ADA Caldwell offered explicit details on how the conspirators hatched their nefarious plot to get their hands on the ill-gotten gains. From 2009 to 2016, those charged in the case allegedly had patients moved between facilities after their allotted period for Medicare coverage expired. She added that the dark details of the case include allegations that drug addicted patients were prescribed with such opioids as OxyContin and Fentanyl to keep them dependent on the facility.
To ensure that a steady flow of money would line his pockets, prosecutors said that Esformes’ posited himself to receive kickbacks and bribes from other health providers for the sake of referring patients to their care, as was reported in the WSJ.
An unidentified local hospital referred some of the thousands of Medicare patients to his network according to the indictment.
The court documents also speak of a circumspect money trail and less than transparent business transactions. Court papers have alleged that the bribes were laundered in the form of purported payments to anonymous escorts who were flown to Orlando and taken by limousine to a luxury hotel. Also included in the litany of allegations were payments rendered to Esformes’ son’s basketball coach and charitable donations.
Along with Esformes, two others had money laundering and conspiracy to defraud the US charges leveled against them. They are Odette Barcha, 49, a hospital administrator and Arnaldo Carmouze, 56, a physician’s assistant. They were also charged with paying and receiving health-care kickbacks, according to the WSJ report.
Prosecutors are seeking a no-bail measure for Esformes and are asking that the presiding judge to keep him incarcerated pending his trial as a guarantee that he will appear. Prosecutors also allege that in 2014 Esformes claimed to have more than $78 million is assets and that he made a previous attempt in a Medicare fraud case to help Guillermo and Gabriel Delgado, who were charged with filing false claims for prescription drug and home healthcare services, according to the Miami Herald.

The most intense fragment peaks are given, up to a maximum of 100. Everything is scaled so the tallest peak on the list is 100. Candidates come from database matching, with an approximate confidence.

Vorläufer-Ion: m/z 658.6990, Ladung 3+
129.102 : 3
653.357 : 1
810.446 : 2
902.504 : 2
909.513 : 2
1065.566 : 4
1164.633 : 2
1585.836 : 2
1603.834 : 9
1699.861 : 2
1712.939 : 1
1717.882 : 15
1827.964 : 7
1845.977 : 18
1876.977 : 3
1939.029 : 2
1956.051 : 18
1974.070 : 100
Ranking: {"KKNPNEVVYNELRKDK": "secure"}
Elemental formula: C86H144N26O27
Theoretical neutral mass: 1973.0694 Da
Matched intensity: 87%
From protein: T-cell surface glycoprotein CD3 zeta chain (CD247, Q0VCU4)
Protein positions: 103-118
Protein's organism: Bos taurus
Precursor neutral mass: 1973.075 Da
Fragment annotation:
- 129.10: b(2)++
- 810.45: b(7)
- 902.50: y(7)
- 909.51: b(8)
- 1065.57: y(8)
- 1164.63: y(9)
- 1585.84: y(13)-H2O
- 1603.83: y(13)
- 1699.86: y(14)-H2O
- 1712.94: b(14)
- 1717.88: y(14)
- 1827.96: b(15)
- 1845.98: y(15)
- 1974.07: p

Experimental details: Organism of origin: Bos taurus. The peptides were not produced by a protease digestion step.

The report in the Herald also said that prosecutors claim that Eformes “repeatedly discussed funding Guillermo Delgado’s flight from the United States to Israel to avoid trial,” according to their motion to detain the Miami Beach businessman. “Attempting to carry out this plan, Esformes wrote checks to Guillermo Delgado to fund his flight from prosecution, and he encouraged Gabriel Delgado to ‘blame the empty chair’ that would be created by Guillermo’s flight to secure Gabriel’s acquittal at trial.”
The alleged flight plot was not completed, as the Delgado brothers pleaded guilty to defrauding Medicare.
Apparently, Esformes is not a stranger to legal entanglements.
The prosecutors said that Esformes continued to fleece the Medicare program even after he and others settled a civil dispute a decade ago with the U.S. government for $15.4 million over allegations of paying kickbacks to physicians in exchange for patient referrals to Larkin Community Hospital. In 2006, Esformes owned a chain of assisted-living facilities and supplied patients to the local hospital as part of the scheme, according to the settlement, as was reported by the Miami Herald.
In a separate case, Esformes and his father, Morris Esformes, agreed to pay $5 million to settle a federal whistleblower lawsuit just six days before it was to go to trial in 2013, according to a report at McKnight’s news agency. They were charged with accepting a multi-million dollar kickback from pharmacy giant Omnicare in 2004. The kickback allegedly came as part of a $32 million payment for Total Pharmacy, which was partially owned by Philip Esformes. In exchange for the money, Omnicare secured pharmacy contracts with two dozen nursing homes affiliated with the Esformeses, the suit charged.